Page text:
Art and Moral Imperative: entry-level thoughts
Heart Scarab of Hatnefer, Serpentinite, gold, ca. 1492–1473 B.C. Courtesy of the Metropolitan Museum of Art collection.
Since about the end of March I have started aggressively question what is the point of all this fuss we (yes, I implicate myself) make about art. For all the talking I do about why critical art writing, curatoriality, and actually talking to artists matters, when I look around I still see a dearth of these very things that are, or at least should be, allegedly standards to uphold in our shared ecosystem.
I wonder if it is so easy to eschew these standards due to a lack of moral imperative. While I will always support art as one necessary facet of a core humanities and liberal arts education (formal or informal), and one of many useful ways of describing the world we inhabit. It does not (and has not to-date) resolved any of the most pressing human issues of our day: climate change, poverty, hunger, epidemic disease. It can be, and often is designed as, an educational tool that informs audiences about salient issues. That may present a fleeting opportunity to teach audiences a few key ideas associated with a given work that could potentially push them towards a moral imperative. The art work, though, could have the opposite effect depending on who is doing the looking.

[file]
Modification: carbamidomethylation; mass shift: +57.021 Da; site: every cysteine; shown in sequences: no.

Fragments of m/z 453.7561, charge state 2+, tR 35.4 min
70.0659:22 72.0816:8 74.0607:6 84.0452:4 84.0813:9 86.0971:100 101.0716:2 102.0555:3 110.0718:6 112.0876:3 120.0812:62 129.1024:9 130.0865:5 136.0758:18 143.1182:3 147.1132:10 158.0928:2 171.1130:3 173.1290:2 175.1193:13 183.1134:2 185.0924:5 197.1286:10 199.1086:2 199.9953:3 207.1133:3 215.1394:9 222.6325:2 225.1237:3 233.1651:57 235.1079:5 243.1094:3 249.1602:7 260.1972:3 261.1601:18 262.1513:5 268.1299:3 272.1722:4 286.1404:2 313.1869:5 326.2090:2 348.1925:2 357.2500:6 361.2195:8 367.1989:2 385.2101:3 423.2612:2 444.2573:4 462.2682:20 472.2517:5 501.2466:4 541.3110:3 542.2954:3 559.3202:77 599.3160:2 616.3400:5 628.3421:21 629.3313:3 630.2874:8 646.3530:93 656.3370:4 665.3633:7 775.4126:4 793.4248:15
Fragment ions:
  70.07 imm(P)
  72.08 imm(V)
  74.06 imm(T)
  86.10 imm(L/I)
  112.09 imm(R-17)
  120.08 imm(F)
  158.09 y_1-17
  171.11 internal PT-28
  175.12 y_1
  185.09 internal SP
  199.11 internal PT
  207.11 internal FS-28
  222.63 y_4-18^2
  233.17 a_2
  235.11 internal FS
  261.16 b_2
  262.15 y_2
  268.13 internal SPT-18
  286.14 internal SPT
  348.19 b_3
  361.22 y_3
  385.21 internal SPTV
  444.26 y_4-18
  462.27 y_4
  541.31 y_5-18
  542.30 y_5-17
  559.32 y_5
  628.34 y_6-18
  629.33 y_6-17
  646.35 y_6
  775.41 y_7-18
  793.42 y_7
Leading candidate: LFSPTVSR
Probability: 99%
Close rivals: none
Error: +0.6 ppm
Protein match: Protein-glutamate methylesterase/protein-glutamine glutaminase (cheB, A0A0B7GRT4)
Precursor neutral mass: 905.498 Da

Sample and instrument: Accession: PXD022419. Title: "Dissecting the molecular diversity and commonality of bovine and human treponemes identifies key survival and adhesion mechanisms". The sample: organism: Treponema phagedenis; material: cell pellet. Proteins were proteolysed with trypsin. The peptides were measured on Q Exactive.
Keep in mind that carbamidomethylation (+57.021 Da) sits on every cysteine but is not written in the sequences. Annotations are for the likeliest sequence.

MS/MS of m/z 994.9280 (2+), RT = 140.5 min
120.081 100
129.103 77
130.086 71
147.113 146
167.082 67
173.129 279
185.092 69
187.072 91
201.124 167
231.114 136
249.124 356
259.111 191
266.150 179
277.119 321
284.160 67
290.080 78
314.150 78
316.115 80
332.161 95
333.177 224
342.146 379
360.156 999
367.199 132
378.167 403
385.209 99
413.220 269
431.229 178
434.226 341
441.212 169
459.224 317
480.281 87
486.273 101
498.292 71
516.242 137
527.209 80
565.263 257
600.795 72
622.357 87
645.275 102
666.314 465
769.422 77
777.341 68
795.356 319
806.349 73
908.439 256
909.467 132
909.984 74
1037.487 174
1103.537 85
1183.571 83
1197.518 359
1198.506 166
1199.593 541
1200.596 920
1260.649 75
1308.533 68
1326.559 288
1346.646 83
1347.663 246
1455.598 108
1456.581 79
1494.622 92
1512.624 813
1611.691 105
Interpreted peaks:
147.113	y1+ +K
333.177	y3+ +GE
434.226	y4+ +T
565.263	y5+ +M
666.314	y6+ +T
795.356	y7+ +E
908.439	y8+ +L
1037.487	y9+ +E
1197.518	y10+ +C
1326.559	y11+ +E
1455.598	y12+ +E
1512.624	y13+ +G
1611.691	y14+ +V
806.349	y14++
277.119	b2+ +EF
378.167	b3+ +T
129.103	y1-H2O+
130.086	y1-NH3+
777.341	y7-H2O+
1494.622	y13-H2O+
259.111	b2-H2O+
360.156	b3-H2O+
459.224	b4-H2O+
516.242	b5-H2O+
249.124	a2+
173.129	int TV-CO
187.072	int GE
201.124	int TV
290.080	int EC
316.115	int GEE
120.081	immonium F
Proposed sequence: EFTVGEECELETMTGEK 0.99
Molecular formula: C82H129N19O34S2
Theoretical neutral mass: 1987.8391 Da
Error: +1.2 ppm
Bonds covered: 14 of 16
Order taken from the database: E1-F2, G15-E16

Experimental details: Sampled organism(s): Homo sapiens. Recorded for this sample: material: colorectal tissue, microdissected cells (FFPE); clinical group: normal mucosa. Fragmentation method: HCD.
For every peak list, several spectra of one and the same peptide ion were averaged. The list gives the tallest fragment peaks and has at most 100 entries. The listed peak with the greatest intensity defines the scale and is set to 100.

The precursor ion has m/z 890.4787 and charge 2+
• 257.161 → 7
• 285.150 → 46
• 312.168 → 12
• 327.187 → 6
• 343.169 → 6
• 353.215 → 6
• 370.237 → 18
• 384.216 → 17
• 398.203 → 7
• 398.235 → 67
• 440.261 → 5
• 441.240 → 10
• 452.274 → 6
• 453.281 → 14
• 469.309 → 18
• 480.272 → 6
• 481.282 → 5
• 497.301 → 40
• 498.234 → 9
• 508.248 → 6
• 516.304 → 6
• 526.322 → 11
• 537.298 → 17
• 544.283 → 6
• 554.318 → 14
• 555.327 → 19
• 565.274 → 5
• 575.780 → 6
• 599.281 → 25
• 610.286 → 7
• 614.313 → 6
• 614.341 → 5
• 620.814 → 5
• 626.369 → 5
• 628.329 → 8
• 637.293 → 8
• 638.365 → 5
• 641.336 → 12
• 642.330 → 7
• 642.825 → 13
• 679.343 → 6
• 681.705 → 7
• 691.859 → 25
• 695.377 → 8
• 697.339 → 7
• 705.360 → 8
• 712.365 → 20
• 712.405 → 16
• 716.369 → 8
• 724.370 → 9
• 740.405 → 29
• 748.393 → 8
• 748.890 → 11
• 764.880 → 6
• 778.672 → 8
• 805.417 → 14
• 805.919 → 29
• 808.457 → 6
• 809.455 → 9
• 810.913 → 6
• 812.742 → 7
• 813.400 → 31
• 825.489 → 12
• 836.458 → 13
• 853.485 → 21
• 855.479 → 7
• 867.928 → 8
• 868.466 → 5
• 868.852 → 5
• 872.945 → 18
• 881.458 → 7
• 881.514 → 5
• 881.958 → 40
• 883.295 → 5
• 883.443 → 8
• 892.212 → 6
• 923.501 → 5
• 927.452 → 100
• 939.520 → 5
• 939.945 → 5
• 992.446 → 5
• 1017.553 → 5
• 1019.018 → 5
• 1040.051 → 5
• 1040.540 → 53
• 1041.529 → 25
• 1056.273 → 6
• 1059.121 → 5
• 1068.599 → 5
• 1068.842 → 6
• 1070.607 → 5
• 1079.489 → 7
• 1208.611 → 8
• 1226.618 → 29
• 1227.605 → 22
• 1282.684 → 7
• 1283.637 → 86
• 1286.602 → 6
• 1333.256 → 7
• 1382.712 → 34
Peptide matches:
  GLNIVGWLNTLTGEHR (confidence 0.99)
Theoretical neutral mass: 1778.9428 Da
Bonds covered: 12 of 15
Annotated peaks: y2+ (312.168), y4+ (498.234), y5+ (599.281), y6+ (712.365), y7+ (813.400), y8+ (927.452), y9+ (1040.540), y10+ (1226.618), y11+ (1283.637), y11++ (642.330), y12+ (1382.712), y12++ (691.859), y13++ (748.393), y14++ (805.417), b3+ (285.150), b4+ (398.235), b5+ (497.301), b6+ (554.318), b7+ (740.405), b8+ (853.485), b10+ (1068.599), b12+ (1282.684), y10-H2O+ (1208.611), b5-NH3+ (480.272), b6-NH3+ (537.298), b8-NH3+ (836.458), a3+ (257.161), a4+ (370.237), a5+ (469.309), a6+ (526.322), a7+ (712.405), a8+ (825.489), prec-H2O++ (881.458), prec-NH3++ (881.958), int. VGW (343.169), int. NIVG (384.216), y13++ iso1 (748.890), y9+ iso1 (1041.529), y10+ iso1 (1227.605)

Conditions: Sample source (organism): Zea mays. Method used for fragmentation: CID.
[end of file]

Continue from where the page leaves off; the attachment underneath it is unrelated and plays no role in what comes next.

I am also thinking about the ways in which art is separate from most other aspects of human life. Perhaps if art had not been separated from the rest of lived experience, and transformed into an endeavor with an output that is a consumer product and thus commodified, there may be less of a gap between it and moral imperative. I am thinking of what happened to societies that specialized in making certain kinds of objects - with both aesthetic and functional utility - and the taking of those objects by settler colonialists to be fetishized and sold, oft multiple times for decades if not centuries. How has the removal of these objects halted the holistic development of societies where making wasn’t just about having a thing to look at, but rather about process, meaning, and utility throughout the course of lived experience?
Starting with the viewer and the experience of looking, when a person looks at art, where does the feeling hit the body first? Ok, yes, the eyes; however after that? Is it the brain or is it the heart. Many cultures place a high premium on understanding and experiencing with the brain. I’d suggest that perhaps it is [also] the heart that receives the initial emotional impulse. Maybe what we should be asking is not “what do you think about this art work?” rather “how does this art work make you feel?”. This is not fool proof. If people could get to how they feel, and how that feeling can be resolved for them, and for others who are similarly affected, we may somehow find an example of moral imperative that can be applied to issues of greater scale and magnitude.
Negarra A. Kudumu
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